Tuesday, July 8, 2008

Gossip Girl and the Aging of America

Two news items stand out. First, the Wall Street Journal reports that CBS and Time Warner may pull the plug on the CW network by next year. Perhaps as early as January 2009. Already stations are defecting from the CW network in the Summer rating doldrums. Next, Variety reports that the average age of network TV viewers is 50 years old. CBS had a median viewing age of 54, ABC 50, NBC 49, Fox 44, CW 34, and Univision 34.

America is getting older, as this graph derived from the US Census Bureau shows:



What does this all mean? It means the Youth Culture is coming to an end. The signs have been there for a long time, people just didn't want to see it.

Popular music has been stagnant since the demise of Grunge in the mid 1990's. Disney tween-pop princesses like Miley Cyrus (or before her, Hillary Duff), hard angry macho rappers, and various emo artists all tread well-worn territory. There is nothing new or original. This is largely due to the small size of the Youth market. For all it's buzz and hype, equaling what the "Daily Show" gets every day, CW's "Gossip Girl" got only 2.2 million viewers on average. It is the lowest rated broadcast network show ever to be renewed. The market for youth-oriented popular music isn't much bigger. No wonder innovation stagnates. The last real innovators in pop music crested in the 1980's, when Rap, Punk, New Wave, and Roots music all arrived. Now, largely popular music relies on recycling those genres. It's telling that re-union projects such as the Police, or the Sex Pistols, can sell out arenas, while current, new bands struggle to sell out lesser venues. Looking at the population chart, it's easy to see why. There just aren't that many young people.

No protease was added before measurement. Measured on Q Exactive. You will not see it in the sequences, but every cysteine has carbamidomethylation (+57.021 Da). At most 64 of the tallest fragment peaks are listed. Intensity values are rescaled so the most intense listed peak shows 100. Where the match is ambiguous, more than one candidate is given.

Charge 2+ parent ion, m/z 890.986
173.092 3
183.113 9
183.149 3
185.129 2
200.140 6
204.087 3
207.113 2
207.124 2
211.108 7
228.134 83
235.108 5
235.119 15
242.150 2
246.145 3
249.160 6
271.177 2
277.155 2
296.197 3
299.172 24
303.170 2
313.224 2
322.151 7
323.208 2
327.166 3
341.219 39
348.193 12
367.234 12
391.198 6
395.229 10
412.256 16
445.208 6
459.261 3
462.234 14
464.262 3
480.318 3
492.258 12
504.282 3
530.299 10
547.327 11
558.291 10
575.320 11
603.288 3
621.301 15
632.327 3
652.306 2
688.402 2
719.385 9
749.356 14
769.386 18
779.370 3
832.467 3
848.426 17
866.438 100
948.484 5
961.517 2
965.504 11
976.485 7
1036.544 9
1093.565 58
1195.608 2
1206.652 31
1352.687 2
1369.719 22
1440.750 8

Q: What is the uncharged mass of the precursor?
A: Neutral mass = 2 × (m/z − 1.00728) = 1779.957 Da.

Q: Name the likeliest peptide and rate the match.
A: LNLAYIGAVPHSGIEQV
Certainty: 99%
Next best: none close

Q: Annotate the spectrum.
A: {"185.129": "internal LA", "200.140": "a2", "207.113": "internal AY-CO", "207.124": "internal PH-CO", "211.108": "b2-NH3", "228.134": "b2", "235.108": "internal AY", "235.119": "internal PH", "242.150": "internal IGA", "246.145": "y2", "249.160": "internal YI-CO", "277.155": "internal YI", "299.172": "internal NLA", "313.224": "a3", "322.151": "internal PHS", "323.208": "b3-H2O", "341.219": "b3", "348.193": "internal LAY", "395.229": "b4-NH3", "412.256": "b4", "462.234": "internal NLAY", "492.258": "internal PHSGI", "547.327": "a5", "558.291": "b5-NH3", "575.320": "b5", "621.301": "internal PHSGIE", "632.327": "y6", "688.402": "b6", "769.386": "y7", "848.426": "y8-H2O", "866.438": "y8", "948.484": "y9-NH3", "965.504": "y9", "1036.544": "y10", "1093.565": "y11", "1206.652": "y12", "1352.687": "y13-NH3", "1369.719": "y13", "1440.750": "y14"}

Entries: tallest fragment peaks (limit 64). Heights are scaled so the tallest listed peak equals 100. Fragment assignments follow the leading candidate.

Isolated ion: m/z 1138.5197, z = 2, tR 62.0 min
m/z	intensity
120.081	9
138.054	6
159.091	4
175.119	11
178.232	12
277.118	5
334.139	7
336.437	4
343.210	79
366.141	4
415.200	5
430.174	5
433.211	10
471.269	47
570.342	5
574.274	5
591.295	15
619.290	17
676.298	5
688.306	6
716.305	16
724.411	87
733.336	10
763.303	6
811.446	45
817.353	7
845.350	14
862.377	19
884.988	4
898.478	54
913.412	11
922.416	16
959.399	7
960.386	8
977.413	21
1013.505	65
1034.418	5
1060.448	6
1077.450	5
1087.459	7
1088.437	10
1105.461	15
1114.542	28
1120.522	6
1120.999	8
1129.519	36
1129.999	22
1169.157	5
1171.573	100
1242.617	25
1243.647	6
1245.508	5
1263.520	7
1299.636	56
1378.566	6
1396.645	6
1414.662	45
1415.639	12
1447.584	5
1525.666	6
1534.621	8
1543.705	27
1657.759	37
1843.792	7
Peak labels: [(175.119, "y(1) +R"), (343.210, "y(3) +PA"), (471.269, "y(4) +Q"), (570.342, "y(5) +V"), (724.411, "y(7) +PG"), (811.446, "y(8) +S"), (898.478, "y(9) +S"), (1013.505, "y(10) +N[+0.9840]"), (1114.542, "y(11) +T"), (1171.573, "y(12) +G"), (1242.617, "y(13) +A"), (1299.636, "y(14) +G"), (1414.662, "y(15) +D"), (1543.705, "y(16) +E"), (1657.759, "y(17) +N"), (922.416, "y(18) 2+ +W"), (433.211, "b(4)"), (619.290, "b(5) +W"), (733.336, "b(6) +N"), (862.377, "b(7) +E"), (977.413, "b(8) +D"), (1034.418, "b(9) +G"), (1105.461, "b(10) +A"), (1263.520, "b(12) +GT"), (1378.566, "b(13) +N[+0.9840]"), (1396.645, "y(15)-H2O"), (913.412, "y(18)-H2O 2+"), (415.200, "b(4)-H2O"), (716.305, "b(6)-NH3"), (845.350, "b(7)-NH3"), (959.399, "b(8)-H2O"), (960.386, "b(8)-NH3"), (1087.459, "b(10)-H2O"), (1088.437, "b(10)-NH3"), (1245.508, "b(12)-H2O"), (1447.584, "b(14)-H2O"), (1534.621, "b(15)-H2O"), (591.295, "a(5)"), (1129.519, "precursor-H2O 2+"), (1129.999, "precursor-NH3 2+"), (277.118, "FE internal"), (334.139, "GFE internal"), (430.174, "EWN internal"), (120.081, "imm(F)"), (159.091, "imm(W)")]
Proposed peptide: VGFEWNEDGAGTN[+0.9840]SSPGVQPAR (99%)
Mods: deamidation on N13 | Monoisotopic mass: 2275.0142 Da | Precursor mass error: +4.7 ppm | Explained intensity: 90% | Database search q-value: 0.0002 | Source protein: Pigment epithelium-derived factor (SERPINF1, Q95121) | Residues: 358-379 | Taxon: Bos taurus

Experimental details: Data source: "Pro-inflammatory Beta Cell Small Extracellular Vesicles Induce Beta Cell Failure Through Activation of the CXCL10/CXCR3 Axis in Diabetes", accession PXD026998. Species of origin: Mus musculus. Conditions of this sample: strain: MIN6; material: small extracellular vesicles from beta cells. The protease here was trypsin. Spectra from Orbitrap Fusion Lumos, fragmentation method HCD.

What are the implications for this big, largely un-discussed change?

For TV, it's the end of youth-oriented shows dominating the networks. CW (and before them, the predecessor networks UPN and WB) tried mining the ever-declining youth market and has largely failed. Instead, we'll see shows aimed at older viewers. CBS is likely to continue it's "Crime Time" formula of a plus 45 year old man leading some team to fight crime. In other words, more CSI-type shows. There will be more opportunities for older women too, and less for the hot young thing of the moment. NBC is likely to try and court the older, late thirties to mid forties, more upscale version of CBS's audience with "hip" shows like "My Name is Earl," "the Office," and "Thirty Rock." Hip of course as in Conan O'Brien hip. Nothing too outrageous because the target audience is of course, early middle age. ABC, Fox, and perhaps CW if it survives, will also be chasing after the audience. Legendary 1930's Bank Robber Willie Sutton was alleged to have said (but probably didn't) that he robbed banks because "that's where the money is." For Network TV, the audience is over 34. When your average viewership is 50, that's where the money is.